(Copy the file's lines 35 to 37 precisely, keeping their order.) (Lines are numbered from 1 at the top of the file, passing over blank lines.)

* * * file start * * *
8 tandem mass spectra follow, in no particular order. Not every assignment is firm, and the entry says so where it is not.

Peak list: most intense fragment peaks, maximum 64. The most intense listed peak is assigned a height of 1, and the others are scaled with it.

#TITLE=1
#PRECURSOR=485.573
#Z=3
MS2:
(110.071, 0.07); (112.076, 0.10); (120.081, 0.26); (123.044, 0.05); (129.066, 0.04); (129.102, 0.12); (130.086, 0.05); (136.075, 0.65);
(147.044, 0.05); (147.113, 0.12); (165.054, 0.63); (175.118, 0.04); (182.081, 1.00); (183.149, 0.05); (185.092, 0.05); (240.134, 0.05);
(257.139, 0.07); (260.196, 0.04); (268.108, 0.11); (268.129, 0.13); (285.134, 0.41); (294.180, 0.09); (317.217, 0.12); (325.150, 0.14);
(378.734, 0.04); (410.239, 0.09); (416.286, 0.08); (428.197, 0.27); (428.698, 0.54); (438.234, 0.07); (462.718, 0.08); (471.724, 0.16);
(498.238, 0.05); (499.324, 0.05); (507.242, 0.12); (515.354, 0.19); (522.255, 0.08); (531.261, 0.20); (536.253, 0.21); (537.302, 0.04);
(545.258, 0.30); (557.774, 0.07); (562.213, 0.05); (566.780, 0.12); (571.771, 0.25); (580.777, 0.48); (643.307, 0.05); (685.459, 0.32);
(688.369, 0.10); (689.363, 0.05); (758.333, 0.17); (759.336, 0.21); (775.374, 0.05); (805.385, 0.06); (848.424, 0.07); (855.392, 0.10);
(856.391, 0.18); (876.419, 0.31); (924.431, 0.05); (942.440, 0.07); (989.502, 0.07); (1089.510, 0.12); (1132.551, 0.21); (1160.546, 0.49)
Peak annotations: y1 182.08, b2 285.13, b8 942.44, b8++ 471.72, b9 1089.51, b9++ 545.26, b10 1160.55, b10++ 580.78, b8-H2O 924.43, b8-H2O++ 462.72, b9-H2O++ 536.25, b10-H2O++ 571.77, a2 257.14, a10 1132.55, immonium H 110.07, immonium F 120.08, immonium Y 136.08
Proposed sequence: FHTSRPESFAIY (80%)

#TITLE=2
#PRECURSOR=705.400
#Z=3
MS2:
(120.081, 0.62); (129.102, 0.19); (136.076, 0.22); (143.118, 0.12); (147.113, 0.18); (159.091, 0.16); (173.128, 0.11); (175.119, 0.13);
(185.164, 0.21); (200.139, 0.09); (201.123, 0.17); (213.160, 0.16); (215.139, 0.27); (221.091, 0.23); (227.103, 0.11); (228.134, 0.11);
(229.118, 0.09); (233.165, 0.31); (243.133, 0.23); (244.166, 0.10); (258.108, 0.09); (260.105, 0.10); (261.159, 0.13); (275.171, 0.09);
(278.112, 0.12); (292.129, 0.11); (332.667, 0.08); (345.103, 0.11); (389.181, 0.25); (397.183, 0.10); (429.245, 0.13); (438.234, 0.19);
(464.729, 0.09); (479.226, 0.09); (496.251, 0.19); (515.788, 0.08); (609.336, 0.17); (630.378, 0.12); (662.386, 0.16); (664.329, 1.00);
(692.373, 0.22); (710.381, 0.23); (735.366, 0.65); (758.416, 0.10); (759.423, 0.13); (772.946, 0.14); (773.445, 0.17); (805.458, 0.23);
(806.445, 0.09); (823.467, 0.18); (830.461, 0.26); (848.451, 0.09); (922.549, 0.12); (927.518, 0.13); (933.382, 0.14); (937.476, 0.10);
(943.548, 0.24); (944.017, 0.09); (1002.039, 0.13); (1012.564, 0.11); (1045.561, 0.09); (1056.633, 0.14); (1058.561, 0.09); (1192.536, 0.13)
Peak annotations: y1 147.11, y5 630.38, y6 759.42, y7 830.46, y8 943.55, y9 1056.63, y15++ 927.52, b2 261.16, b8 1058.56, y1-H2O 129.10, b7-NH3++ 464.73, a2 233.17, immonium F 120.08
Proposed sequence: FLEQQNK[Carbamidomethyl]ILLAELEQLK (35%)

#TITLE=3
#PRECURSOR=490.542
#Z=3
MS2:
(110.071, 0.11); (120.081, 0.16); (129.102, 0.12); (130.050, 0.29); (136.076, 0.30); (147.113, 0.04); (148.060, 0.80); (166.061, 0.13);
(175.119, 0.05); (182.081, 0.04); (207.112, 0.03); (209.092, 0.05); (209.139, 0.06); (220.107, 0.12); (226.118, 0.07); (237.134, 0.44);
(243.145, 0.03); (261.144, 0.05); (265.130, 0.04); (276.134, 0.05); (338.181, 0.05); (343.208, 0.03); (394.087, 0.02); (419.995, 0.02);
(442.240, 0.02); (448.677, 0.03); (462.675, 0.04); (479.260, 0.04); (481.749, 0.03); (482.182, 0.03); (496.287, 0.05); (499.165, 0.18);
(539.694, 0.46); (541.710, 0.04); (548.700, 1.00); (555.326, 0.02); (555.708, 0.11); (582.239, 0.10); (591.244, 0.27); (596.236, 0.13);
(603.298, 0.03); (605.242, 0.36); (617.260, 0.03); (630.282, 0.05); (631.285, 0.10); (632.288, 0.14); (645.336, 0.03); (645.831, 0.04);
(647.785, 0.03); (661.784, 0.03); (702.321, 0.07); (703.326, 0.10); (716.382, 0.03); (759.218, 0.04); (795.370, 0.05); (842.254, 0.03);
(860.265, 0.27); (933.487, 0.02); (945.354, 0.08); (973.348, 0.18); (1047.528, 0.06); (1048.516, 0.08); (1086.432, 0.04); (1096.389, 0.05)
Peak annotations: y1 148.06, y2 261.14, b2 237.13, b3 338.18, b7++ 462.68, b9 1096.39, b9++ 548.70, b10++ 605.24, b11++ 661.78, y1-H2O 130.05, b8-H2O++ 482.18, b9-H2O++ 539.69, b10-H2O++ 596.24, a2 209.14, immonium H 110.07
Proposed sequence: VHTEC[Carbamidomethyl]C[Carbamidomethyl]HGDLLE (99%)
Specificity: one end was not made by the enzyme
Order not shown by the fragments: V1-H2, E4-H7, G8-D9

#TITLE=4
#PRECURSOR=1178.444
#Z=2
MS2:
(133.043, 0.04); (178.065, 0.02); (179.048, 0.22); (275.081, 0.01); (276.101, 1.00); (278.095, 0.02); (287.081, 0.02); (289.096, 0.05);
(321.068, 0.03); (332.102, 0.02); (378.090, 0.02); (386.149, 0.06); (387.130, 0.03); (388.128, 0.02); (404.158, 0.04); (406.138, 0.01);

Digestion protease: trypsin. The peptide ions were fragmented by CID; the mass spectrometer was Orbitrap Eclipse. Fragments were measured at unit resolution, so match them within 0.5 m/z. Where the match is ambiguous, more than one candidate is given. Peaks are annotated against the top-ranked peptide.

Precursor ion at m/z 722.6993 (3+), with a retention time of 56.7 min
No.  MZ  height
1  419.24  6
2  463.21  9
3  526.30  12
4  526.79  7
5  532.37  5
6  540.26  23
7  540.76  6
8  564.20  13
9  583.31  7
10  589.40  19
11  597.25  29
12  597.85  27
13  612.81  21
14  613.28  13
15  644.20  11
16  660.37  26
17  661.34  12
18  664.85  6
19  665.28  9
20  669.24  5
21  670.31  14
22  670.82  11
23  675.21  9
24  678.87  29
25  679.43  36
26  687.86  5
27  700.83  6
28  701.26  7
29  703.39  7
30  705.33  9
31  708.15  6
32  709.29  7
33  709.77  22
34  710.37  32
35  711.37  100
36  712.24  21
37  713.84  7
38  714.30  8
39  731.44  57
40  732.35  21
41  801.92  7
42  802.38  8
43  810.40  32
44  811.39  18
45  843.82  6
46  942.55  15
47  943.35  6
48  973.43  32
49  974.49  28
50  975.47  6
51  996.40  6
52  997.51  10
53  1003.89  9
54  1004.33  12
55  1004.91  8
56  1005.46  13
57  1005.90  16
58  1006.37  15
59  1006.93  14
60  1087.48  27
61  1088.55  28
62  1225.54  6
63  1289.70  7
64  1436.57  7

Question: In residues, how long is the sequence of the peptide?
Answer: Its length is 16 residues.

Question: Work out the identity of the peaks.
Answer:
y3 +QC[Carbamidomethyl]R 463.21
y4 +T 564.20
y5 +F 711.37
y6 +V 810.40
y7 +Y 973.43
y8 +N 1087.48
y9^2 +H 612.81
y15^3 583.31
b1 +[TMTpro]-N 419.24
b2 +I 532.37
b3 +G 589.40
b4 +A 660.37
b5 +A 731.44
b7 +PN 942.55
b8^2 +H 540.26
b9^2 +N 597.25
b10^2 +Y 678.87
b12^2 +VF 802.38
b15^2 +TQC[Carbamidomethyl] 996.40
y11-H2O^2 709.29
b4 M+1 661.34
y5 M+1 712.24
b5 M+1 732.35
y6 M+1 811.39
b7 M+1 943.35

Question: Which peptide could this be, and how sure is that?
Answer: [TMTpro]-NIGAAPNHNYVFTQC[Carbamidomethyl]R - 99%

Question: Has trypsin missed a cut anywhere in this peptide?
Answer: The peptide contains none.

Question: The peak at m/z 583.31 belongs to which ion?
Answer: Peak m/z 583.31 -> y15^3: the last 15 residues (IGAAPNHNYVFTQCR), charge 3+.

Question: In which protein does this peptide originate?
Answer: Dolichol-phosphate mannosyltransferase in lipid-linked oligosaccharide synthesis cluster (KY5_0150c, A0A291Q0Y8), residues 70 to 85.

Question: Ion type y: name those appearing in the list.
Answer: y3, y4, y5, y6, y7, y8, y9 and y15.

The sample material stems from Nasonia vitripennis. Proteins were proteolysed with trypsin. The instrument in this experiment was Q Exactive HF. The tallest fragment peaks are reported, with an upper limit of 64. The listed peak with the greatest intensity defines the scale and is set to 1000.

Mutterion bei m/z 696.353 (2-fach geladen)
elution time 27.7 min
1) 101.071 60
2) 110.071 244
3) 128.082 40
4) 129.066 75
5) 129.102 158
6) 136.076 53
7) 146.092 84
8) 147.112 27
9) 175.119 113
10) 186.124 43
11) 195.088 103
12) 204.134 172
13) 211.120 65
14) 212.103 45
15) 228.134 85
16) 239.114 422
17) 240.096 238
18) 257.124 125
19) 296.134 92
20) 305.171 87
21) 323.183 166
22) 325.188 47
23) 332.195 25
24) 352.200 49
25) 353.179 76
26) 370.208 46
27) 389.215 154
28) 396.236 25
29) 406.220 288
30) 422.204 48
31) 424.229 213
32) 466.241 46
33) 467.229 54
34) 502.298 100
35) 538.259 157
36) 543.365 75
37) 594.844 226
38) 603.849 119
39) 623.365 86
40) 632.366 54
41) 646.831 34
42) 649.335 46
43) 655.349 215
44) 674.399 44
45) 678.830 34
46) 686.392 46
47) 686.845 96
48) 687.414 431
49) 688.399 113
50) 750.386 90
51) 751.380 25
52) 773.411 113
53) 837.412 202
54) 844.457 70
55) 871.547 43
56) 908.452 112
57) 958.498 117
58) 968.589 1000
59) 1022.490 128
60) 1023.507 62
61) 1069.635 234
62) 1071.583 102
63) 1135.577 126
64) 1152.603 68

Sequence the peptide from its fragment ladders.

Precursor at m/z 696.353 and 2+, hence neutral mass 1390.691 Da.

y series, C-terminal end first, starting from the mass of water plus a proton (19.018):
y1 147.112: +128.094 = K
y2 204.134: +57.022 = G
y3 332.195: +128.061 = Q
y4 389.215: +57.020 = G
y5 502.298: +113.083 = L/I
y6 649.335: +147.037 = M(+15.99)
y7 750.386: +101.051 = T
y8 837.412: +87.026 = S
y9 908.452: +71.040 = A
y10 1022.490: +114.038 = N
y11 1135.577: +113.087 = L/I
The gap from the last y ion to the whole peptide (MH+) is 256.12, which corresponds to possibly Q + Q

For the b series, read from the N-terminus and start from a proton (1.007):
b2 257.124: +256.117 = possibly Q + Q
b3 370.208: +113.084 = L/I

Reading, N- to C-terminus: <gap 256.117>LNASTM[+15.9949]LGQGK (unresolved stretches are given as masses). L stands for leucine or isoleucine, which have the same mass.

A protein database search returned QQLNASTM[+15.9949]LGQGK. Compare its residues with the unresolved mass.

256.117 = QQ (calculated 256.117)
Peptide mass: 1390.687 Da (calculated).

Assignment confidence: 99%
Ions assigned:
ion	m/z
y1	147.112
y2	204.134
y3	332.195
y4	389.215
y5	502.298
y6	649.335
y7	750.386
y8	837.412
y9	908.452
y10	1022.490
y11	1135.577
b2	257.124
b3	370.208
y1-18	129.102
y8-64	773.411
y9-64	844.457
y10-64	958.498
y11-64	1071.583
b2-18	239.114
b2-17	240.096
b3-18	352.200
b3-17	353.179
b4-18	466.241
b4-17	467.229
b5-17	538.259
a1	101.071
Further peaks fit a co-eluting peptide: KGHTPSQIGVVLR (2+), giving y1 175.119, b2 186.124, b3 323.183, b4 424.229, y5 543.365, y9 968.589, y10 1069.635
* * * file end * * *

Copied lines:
(110.071, 0.11); (120.081, 0.16); (129.102, 0.12); (130.050, 0.29); (136.076, 0.30); (147.113, 0.04); (148.060, 0.80); (166.061, 0.13);
(175.119, 0.05); (182.081, 0.04); (207.112, 0.03); (209.092, 0.05); (209.139, 0.06); (220.107, 0.12); (226.118, 0.07); (237.134, 0.44);
(243.145, 0.03); (261.144, 0.05); (265.130, 0.04); (276.134, 0.05); (338.181, 0.05); (343.208, 0.03); (394.087, 0.02); (419.995, 0.02);